Locke set to create political diversity
The Liberal Party is looking to bounce back from a dismal performance in last year's federal election and, according to local candidate Harvey Locke, that resurgence starts with a win in the newly vacant seat of Calgary-Centre.
A well-known figure in the Bow Valley through his environmental efforts as well as having resided in Banff for numerous years, Locke secured the nod to represent the Liberals to contend for the seat left open by Lee Richardson, who is now the principal secretary for Premier Alison Redford.
Running on a campaign that emphasizes redefining what a 21st century Liberal is, the newly-chosen candidate is confident his party's values are what the majority of Albertans want to see within their government.
"I really have the feeling that there's something going on in the political culture of Alberta where people are open to thinking about a bit more diversity in political representation," Locke said in an interview with the Outlook.
"I work from a set of clear values and those are that Liberals are fiscally prudent, socially progressive, environmentally responsible and they want the country to be like that at home and abroad," he added.
"That set of values distinguishes us from the other parties."
Born in Calgary to parents from Banff, Locke is from one of the oldest families in the Bow Valley and as such has made it a priority to ensure that some of the issues pertaining to the Rocky Mountains and both provincial and national parks are addressed.
"The fundamental challenge we have now isn't to only protect little vignettes of nature, it's to figure out how nature thrives in the 21st century in the face of all the things that are going on," he said.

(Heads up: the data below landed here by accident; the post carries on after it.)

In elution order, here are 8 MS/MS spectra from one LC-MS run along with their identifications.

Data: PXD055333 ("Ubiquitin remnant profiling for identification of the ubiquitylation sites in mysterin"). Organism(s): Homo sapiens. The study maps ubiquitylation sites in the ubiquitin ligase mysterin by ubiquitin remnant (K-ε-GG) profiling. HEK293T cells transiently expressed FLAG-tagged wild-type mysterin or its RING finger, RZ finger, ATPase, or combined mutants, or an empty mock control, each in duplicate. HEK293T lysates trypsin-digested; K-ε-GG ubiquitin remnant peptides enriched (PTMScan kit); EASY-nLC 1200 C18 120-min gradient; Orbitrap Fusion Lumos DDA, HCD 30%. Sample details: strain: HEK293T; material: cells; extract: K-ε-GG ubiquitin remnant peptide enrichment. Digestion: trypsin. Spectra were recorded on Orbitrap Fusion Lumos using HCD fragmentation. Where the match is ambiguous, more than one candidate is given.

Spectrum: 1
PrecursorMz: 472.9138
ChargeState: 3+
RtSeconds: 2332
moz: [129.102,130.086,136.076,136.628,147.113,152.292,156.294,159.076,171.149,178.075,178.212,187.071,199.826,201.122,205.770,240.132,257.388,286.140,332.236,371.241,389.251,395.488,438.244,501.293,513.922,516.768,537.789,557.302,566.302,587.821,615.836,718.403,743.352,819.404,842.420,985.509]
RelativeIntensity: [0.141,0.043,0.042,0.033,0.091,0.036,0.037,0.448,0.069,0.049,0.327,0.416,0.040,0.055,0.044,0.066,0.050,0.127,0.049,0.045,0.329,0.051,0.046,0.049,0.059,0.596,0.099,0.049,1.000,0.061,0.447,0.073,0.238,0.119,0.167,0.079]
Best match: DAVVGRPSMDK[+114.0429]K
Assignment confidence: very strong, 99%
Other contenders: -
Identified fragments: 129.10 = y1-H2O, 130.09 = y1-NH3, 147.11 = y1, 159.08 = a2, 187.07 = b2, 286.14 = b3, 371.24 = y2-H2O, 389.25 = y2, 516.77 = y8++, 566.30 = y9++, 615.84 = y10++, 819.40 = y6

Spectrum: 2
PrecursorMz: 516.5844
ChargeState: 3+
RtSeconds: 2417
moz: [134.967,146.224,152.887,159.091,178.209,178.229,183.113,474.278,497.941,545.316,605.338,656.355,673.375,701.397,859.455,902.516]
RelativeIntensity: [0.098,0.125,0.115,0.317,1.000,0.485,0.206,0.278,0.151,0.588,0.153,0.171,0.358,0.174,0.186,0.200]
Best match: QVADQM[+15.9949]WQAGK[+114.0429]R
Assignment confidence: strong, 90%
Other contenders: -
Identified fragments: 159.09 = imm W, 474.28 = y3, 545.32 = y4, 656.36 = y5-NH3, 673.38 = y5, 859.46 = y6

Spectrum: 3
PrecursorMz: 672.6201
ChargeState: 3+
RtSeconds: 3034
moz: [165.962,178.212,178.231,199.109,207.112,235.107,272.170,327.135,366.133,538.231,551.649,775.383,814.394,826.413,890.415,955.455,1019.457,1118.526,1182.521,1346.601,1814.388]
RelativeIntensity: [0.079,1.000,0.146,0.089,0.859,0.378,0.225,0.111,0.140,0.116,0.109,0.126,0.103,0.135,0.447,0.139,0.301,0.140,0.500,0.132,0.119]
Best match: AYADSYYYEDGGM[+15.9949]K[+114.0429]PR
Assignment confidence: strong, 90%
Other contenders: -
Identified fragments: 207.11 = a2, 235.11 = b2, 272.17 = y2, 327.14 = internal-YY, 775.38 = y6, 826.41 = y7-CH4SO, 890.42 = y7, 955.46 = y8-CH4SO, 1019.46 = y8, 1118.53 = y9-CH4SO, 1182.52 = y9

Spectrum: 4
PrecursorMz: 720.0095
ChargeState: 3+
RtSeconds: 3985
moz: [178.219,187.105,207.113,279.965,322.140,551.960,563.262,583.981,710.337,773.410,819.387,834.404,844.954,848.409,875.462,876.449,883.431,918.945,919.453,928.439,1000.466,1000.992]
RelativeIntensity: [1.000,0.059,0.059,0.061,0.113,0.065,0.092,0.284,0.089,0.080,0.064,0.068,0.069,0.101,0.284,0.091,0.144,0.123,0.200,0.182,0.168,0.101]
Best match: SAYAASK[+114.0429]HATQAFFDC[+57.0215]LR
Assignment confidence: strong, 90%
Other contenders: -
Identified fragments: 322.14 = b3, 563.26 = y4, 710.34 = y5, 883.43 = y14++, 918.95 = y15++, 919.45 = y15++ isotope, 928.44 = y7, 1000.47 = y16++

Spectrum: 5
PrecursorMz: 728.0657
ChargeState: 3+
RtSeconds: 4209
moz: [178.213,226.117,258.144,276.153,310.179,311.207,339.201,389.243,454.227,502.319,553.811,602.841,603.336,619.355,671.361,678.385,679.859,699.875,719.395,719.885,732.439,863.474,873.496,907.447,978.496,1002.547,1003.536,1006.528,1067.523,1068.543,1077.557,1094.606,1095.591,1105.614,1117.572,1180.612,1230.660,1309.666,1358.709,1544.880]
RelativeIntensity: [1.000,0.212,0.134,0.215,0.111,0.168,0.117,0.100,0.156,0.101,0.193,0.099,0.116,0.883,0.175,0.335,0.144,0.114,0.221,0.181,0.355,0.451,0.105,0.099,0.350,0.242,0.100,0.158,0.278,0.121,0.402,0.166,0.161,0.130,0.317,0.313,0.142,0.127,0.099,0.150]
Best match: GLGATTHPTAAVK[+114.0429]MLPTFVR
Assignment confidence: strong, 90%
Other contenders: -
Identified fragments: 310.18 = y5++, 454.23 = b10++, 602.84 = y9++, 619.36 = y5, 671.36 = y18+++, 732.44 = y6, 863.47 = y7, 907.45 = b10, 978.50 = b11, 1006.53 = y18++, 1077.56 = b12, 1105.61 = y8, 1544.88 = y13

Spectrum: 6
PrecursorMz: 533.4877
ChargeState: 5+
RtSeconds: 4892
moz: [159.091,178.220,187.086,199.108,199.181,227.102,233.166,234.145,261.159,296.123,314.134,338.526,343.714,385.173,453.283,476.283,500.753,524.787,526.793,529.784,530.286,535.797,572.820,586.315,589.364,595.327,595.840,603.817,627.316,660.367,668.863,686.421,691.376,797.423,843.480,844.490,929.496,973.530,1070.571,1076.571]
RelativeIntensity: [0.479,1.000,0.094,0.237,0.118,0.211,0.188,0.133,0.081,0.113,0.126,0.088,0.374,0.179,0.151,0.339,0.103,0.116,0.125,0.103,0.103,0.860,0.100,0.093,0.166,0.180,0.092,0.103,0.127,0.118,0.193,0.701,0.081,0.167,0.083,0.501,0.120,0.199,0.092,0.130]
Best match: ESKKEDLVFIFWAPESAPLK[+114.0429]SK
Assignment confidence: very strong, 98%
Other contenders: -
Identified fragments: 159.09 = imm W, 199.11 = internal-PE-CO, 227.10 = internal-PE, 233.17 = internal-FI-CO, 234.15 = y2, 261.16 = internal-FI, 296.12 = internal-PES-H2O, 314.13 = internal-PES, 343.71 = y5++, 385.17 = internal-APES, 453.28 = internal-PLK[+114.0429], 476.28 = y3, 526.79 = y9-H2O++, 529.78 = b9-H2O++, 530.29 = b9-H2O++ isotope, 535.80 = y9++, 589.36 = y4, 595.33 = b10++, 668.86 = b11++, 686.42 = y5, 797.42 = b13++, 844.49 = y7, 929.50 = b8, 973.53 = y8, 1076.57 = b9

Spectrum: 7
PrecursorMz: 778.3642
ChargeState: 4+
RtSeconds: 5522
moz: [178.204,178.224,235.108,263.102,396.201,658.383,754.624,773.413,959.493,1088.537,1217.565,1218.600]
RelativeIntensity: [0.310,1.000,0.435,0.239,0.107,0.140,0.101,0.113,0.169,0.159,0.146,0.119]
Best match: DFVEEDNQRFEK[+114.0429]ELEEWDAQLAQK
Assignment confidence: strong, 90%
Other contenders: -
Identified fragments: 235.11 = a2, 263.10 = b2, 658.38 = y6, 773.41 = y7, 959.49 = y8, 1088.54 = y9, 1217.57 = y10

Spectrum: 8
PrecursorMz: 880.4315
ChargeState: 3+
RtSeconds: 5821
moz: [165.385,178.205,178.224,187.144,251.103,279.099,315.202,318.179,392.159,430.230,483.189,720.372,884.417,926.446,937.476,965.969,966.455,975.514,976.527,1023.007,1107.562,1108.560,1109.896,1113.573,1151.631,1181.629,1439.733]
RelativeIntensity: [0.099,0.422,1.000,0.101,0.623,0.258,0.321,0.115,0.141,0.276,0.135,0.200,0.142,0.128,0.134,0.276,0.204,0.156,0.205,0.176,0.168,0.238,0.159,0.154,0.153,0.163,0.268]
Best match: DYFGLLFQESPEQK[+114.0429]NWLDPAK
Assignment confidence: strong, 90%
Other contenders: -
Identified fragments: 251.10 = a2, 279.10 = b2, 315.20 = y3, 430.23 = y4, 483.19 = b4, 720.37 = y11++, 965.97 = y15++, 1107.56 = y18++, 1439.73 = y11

"We need to have an integrated conversation about how we do that instead of treating the environment as a side issue," he continued. "I think where we have done that in places like the Canadian Rockies, we see that the results are that animals are still there, with the exception of bison that we need to reintroduce."
Locke's previous achievements concerning the environment include working alongside the federal party's newest candidate for leadership, Justin Trudeau, in helping expand Nahanni National Park in the Northwest Territories.
The son of the former prime minister has garnered attention with his announcement and created a buzz of excitement, said Locke.
"The exciting thing is there is going to be several leadership candidates for the Liberal Party and I think it's part of the renewal of the Liberals," he said. "Trudeau's presence in Alberta demonstrates how much the Liberals think of Alberta as really an important place and not an afterthought.
"In the 21st century, Alberta should have a seat at the head table of defining what a Liberal is for Canada," he added.
Regarding the Conservatives, Locke believes the government is currently adopting a 19th century view of the world by maximizing exploitation and showing little care for compromising monetary issues for the future.
"I view the debt the federal Conservatives round up and the environment problems they're running up as the same thinking," he explained. "They're cashing in now at the expense of future generations and I think it's very inter-generationally unfair.
"I think we have a responsibility to be fiscally prudent now and we need to be environmentally prudent," he continued. "We need to be socially thoughtful about the kind of country we want to live in."
Despite losing 43 seats and official opposition status to the NDP in the 2011 election, the Liberals are already seeing a turnaround, according to a recent poll from Nanos National Tracking.
The nationwide poll released last month states support for the Liberals is at 30.1 per cent, which is ahead of the NDP at 27.9 per cent, but still behind the Conservatives at 33.3 per cent.
"I think we're getting a lot of attention," he said. "If you look at that poll we're nearly tied with the Tories. I fully intend to win the byelection and be competing to be the next government in 2015.
"The Calgary, Banff and Canmore area is a very special part of our country and I think we're ready to participate in national affairs with a bit more dynamism and diversity than just being monolithically conservative," he added.
The prime minister has recently set the election date for the Calgary-Centre riding for Nov. 26. Both the Conservatives and the Green Party have selected candidates while the NDP annoucned last week Dan Meades will represent the party for this riding.
"I know that many Albertans are uncomfortable with the direction the country is taking under these Conservatives and that's why I think there's an opening now for people to say 'let's have a bit more political diversity'."